Most of “Ducks, Newburyport” is only one sentence. However, fans of brevity will be disappointed – the work is more than 1,000 pages long.
Lucy Ellmann’s 2019 novel is an encyclopedic stream-of-conscious narrative inside the head of a middle-aged married mother of four living in Newcomerstown, Ohio. The unnamed narrator is an adjunct history professor from the fictional Peolia College. Since she has been in remission from cancer she has been on leave from her job.
Throughout “Ducks, Newburyport,” the narrator’s mind takes her to many places. As she puts it: “The fact that as an historian of my own life, I’m just going on hunches most of the time, running on empty, stumbling over sand dunes, hunted to the point of distinction.”
These hunches take her from the mundane to the catastrophic: the progress of her baking; her conversations with her husband Leo; her worries and hope for her kids; her vexatious time teaching at Peolia; economic downturns; environmental pollution; climate change; nature shows; Donald Trump’s presidency; gun control; her beloved mother who died of cancer; the novels of Laura Ingalls Wilder; the seedy and unspoken underbelly of American history; classic movies from America’s Golden Era, just to name a few.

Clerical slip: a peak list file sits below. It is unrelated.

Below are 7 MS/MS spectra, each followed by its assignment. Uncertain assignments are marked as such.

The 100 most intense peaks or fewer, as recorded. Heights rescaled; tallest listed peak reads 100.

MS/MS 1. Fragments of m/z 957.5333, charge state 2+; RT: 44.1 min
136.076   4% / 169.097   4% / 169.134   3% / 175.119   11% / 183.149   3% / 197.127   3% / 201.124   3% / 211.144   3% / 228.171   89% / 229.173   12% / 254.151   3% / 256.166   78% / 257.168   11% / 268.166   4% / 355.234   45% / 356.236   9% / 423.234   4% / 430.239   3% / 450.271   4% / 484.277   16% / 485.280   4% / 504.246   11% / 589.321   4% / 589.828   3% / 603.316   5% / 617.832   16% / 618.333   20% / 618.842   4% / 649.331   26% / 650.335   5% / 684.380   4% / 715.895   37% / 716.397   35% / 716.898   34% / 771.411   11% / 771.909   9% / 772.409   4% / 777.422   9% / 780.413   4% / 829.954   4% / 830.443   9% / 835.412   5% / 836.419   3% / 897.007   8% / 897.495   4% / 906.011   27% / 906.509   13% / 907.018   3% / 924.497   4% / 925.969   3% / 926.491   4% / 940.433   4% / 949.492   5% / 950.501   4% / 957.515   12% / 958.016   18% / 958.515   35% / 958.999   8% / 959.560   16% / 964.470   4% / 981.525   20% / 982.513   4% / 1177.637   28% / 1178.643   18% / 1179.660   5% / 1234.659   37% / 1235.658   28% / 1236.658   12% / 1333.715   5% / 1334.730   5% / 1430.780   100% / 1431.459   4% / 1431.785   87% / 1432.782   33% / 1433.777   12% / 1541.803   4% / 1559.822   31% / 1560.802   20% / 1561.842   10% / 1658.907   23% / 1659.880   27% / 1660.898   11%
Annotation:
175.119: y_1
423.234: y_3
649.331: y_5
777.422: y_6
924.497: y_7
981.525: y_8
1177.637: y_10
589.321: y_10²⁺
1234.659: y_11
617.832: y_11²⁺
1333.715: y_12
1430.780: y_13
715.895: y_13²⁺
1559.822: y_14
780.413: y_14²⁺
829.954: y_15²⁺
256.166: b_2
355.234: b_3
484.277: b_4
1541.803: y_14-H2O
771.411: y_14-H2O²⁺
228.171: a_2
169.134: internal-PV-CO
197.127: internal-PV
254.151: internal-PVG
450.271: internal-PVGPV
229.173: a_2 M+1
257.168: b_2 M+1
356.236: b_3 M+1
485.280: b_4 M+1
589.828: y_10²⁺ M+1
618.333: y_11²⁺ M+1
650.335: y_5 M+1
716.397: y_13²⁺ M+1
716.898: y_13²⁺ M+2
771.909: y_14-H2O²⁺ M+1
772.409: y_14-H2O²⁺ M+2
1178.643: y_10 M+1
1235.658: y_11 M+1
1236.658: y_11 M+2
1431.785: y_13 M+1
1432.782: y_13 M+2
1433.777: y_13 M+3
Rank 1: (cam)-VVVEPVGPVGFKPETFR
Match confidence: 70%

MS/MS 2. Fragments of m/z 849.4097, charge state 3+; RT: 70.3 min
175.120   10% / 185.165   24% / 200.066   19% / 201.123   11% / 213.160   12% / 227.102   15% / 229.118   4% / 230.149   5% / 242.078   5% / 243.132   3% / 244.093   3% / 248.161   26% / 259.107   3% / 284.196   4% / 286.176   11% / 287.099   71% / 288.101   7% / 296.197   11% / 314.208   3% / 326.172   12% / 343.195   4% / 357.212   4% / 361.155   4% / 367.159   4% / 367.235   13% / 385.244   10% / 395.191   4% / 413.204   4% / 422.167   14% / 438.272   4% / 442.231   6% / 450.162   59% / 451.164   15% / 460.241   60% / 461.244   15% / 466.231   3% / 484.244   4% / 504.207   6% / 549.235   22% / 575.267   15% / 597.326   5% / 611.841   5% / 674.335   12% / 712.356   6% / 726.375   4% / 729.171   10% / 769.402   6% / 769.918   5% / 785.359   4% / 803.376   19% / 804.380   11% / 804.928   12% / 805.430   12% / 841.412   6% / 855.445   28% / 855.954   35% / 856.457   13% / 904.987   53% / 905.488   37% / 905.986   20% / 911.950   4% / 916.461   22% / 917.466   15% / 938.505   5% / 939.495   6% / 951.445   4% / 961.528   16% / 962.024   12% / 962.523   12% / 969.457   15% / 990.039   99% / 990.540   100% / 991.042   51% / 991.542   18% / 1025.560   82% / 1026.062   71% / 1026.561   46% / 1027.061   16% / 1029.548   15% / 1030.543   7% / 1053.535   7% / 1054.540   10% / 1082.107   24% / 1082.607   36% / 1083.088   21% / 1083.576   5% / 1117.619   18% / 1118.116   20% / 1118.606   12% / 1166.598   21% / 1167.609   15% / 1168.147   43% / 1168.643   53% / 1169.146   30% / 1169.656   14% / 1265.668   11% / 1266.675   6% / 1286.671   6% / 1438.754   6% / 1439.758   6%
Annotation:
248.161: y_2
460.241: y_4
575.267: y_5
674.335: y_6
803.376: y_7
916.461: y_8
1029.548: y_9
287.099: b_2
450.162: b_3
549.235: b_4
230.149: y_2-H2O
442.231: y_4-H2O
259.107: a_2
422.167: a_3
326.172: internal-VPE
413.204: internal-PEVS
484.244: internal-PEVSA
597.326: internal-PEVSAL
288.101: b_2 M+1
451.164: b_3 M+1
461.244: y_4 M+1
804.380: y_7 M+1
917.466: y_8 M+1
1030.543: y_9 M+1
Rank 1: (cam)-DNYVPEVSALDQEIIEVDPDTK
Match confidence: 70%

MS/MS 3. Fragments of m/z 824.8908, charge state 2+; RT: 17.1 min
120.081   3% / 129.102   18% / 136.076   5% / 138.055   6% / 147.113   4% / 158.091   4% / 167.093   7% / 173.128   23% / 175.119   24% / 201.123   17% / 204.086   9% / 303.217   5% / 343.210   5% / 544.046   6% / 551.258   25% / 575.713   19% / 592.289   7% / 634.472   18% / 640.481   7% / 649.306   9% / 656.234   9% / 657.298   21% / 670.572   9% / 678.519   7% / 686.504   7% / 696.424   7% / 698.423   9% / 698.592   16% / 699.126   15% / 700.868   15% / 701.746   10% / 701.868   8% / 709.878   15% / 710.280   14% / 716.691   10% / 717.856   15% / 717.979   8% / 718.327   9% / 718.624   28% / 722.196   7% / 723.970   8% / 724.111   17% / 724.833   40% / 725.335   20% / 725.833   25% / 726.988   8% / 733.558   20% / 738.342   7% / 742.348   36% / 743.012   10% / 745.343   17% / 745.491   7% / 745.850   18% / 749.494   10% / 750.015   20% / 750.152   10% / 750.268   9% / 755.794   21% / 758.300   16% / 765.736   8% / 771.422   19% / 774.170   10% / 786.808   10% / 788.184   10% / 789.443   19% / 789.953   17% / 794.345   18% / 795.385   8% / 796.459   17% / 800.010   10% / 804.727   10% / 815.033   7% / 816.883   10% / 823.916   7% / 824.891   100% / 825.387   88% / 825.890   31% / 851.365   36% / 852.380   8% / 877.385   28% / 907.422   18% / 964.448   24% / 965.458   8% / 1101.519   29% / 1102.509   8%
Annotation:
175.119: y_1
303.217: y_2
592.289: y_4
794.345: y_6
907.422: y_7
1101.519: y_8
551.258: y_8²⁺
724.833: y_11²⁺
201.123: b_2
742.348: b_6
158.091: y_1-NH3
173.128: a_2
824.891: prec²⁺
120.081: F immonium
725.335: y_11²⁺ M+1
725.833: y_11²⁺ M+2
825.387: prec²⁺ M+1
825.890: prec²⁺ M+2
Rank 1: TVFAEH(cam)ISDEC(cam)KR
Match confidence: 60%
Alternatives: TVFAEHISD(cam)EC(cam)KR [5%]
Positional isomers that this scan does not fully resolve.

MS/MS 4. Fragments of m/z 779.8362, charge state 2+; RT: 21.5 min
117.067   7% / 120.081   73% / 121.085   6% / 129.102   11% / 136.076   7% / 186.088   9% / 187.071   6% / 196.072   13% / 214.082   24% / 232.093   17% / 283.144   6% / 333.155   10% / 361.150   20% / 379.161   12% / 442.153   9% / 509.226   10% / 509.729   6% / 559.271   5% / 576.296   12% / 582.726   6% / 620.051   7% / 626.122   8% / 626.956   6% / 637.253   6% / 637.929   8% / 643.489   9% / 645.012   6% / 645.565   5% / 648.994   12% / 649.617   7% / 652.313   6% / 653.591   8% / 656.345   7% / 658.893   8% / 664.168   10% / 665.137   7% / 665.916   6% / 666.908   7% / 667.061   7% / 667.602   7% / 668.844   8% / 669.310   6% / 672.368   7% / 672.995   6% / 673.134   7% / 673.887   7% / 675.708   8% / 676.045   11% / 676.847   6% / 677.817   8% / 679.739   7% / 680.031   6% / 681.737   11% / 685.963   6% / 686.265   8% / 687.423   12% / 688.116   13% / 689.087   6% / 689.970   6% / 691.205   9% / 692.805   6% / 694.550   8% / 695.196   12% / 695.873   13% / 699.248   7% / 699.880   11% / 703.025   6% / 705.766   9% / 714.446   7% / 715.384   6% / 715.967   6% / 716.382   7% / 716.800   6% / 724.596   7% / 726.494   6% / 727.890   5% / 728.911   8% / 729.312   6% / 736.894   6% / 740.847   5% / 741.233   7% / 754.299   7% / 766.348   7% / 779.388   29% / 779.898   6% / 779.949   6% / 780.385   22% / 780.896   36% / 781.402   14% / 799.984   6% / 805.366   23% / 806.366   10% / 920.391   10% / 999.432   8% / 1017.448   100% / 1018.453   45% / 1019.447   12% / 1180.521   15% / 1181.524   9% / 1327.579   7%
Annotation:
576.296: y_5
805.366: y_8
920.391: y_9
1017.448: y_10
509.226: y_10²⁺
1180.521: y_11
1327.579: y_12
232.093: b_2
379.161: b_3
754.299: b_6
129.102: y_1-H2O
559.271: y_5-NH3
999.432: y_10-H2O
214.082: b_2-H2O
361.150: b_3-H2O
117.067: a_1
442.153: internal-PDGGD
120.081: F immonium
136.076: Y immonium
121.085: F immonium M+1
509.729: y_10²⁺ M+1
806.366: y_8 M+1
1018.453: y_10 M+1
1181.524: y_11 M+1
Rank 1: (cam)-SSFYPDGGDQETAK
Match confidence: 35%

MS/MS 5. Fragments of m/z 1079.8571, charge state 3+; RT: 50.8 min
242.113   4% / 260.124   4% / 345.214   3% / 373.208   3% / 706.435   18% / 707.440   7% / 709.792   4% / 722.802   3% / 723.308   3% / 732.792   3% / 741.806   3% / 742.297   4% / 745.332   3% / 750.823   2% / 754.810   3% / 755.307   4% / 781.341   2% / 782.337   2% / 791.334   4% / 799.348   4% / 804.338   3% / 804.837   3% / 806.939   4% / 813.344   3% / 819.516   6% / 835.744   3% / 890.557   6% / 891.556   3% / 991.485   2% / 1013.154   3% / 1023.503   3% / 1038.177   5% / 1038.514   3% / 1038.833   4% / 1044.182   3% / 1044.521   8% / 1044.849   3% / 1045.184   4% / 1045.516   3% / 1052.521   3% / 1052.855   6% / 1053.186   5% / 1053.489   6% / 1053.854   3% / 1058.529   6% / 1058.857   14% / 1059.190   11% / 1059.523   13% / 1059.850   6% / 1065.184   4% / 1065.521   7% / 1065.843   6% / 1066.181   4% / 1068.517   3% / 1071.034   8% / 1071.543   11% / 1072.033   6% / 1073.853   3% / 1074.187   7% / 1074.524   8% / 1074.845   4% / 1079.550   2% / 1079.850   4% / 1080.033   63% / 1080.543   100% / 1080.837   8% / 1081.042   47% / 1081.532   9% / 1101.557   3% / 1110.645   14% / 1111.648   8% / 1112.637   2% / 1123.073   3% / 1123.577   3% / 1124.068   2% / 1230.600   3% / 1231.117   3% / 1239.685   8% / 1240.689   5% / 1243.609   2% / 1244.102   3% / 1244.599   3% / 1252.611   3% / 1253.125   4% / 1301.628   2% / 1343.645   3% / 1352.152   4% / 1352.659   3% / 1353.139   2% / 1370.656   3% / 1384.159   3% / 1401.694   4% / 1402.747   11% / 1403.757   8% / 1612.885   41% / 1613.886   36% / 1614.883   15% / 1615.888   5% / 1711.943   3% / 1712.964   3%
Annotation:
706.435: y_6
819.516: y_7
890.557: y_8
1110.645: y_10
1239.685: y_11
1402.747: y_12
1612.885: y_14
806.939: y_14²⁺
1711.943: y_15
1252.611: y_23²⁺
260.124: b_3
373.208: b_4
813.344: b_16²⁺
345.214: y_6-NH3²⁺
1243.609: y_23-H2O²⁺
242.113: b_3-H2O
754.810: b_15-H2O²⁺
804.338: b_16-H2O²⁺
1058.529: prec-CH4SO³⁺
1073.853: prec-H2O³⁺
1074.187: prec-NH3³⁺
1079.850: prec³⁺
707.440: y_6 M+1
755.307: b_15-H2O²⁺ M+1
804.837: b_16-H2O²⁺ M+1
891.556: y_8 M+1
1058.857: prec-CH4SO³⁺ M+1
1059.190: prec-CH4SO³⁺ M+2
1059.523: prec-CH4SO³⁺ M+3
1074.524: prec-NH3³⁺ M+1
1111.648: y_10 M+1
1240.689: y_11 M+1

The narrative is marked by paired associations and wordplay. To take one example at random: “I hate parties, as guest or host, cocktail umbrellas, pointy paper hats, Groucho Marx, high heels, olives, guacamole, the fact that I don’t know why anybody likes them.” This attempt to give an accurate account of a mental process at work and then crystallize it through the written word is similar to James Joyce’s “Ulysses” – another experimental, ambitious work that tried to capture the zeitgeist of a specific time and place. Each text takes a normal person doing unremarkable things in the space of a day as its ostensible subject. Each takes as its real subject something much grander than the protagonist – for “Ulysses” it’s Ireland and for “Ducks, Newburyport” it’s America.
But Joyce’s classic novel is, believe it or not, much shorter. “Ulysses” probably has half the word count of “Ducks, Newburyport,” and the latter could definitely be much shorter while not sacrificing anything. Most readers will rightly be put off by the length of the book, but reading it gives off something of a hypnotic effect if you’re not thinking of how many pages you still have to read. And it demands less of the reader than “Ulysses.” You won’t be asking yourself any who-what-when-where questions.
“Duck Newburyport” pretty much takes you inside the ride of a character’s head, and the recursive nature of her thoughts prevents the reader asking what exactly is going on. Don’t worry, she’ll tell you.